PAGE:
NASA’s Curiosity rover has taken its highest-resolution panorama image of the surface of Mars to date.
Made up of over 1,000 images captured over the Thanksgiving holiday back in 2019, later assembled over the following months, the photo includes 1.8 billion pixels of the landscape of the Red Planet, according to a post published on NASA’s website.
The image was taken by the rover’s Mast Camera, or Mastcam, with its telephoto lens while its medium-angle lens also captured a lower-resolution, almost 650-million-pixel panorama shot, which includes the deck and ‘arm’ of the rover.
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The images, taken between November 24 and December 1, 2019, display an area on the side of the planet’s Mount Sharp called “Glen Torridon,” where the Curiosity rover has been exploring.
“Sitting still with few tasks to do while awaiting the team to return and provide its next commands, the rover had a rare chance to image its surroundings from the same vantage point several days in a row.” the post explains.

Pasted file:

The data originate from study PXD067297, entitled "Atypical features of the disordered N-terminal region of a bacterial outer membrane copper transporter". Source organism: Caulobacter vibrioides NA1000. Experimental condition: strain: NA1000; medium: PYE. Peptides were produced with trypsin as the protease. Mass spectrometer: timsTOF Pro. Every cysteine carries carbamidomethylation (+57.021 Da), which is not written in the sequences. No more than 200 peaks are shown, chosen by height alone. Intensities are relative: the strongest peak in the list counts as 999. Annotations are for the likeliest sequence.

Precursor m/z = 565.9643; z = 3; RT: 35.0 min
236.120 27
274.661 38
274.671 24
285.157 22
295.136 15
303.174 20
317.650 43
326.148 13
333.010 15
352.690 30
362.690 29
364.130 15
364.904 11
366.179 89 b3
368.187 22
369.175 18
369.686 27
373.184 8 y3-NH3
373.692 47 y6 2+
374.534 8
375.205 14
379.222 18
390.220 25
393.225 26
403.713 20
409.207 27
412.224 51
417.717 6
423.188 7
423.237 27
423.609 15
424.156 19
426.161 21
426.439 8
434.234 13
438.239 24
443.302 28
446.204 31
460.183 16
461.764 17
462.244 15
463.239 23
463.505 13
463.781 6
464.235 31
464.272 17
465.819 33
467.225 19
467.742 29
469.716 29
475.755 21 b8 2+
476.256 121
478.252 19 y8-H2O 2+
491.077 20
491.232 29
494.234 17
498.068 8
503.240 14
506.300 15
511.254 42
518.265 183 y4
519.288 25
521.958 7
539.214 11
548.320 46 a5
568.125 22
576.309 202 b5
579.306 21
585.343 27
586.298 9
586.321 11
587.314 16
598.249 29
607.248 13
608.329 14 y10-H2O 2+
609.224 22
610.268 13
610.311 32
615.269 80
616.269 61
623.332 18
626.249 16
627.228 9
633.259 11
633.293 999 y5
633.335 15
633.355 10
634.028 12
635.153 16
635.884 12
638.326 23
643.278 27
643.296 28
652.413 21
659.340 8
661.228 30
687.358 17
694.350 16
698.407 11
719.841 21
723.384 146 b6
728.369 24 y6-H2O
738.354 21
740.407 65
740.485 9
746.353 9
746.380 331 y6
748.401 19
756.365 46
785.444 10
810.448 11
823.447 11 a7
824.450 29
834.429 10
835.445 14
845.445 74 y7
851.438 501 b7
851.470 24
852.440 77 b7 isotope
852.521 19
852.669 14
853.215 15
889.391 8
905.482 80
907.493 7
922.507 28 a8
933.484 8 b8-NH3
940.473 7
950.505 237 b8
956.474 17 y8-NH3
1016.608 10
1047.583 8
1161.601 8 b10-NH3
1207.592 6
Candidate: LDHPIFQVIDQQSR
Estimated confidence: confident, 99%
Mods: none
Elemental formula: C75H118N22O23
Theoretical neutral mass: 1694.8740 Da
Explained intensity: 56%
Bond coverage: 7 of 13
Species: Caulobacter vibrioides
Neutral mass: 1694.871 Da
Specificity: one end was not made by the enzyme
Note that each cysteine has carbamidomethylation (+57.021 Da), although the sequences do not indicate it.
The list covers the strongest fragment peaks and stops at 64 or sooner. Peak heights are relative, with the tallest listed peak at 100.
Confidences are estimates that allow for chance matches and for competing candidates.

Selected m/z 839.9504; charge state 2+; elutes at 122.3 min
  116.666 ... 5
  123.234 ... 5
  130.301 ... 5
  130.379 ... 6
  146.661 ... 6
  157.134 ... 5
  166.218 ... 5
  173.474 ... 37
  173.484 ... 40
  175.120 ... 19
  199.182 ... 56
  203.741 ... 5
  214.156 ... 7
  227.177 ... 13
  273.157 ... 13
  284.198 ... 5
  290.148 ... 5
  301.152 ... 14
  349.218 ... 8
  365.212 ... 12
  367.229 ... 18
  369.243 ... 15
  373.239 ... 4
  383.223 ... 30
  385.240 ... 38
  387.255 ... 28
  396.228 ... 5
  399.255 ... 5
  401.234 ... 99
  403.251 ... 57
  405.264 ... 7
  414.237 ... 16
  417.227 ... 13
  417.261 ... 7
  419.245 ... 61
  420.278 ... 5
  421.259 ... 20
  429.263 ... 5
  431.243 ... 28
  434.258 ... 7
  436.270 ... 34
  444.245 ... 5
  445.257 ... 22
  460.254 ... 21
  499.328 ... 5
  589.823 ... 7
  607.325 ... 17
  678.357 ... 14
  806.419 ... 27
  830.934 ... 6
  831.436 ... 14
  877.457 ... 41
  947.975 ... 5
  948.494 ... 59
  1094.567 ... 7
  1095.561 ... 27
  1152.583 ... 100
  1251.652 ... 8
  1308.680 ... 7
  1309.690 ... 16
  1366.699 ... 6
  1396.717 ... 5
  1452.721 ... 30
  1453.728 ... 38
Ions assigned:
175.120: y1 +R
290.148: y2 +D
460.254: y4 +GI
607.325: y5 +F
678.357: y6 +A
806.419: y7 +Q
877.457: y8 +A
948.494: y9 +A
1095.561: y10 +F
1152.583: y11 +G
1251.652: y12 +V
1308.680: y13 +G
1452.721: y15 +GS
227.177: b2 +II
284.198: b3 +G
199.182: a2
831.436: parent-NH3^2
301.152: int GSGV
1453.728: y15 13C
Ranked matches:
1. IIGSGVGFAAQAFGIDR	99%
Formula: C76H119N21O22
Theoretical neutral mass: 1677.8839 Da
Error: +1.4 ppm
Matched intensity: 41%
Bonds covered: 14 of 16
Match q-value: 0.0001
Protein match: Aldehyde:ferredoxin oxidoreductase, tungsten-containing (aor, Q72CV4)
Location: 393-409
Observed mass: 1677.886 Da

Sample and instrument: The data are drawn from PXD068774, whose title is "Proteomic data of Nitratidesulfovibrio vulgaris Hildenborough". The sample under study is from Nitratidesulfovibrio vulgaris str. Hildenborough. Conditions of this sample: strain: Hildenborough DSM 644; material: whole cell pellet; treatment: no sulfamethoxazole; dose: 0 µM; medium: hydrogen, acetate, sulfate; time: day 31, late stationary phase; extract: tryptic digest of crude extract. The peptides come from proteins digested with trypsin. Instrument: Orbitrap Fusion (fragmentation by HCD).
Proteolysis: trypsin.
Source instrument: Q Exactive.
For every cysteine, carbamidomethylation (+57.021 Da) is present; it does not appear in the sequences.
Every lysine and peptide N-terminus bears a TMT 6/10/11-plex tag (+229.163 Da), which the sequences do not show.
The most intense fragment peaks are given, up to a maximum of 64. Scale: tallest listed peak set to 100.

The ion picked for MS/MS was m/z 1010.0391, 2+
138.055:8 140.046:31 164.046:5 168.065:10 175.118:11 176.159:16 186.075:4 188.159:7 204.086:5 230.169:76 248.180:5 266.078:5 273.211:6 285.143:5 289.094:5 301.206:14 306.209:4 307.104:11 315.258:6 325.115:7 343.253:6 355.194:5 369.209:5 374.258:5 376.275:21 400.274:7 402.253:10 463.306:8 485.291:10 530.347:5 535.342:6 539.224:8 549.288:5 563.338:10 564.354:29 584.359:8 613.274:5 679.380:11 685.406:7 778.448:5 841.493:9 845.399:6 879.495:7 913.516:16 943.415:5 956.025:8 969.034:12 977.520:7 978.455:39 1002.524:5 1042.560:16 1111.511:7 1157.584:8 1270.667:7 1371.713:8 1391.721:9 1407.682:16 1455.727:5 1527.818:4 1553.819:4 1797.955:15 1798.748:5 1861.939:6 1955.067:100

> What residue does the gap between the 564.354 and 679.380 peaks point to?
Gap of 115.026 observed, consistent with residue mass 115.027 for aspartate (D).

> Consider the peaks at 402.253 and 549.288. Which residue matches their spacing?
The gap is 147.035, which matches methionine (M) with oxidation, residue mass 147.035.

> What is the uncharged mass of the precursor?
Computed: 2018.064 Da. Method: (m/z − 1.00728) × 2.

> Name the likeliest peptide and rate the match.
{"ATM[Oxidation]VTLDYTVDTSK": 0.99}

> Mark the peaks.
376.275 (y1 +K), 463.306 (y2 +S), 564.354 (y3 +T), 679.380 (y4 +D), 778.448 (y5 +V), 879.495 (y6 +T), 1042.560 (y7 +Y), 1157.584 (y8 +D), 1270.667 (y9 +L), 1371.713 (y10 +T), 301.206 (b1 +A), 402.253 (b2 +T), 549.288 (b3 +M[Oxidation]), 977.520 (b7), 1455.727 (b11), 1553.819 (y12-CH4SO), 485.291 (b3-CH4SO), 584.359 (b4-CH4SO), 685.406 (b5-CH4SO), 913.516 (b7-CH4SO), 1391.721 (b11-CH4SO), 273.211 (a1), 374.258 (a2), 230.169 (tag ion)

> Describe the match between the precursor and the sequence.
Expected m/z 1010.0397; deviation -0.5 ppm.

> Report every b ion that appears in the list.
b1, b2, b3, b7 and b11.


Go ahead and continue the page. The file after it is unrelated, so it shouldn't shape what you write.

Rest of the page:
Viewers can even zoom in to inspect the panorama further through a unique tool offered on NASA’s website.
According to the post, it took Curiosity six and a half hours over four days to capture all of the comprising shots to build the entire image.
Operators of the Mastcam programmed a specific task list, including maneuvering the mast of the rover to ensure that the images were in focus.
To make sure that the lighting was consistent, operators limited the time that the rover captured images to be between noon and 2 pm “local Mars time” every day.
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“While many on our team were at home enjoying turkey, Curiosity produced this feast for the eyes,” Ashwin Vasavada, Curiosity’s project scientist at NASA’s Jet Propulsion Laboratory, which leads the rover’s mission, stated in the post.
“This is the first time during the mission we’ve dedicated our operations to a stereo 360-degree panorama.”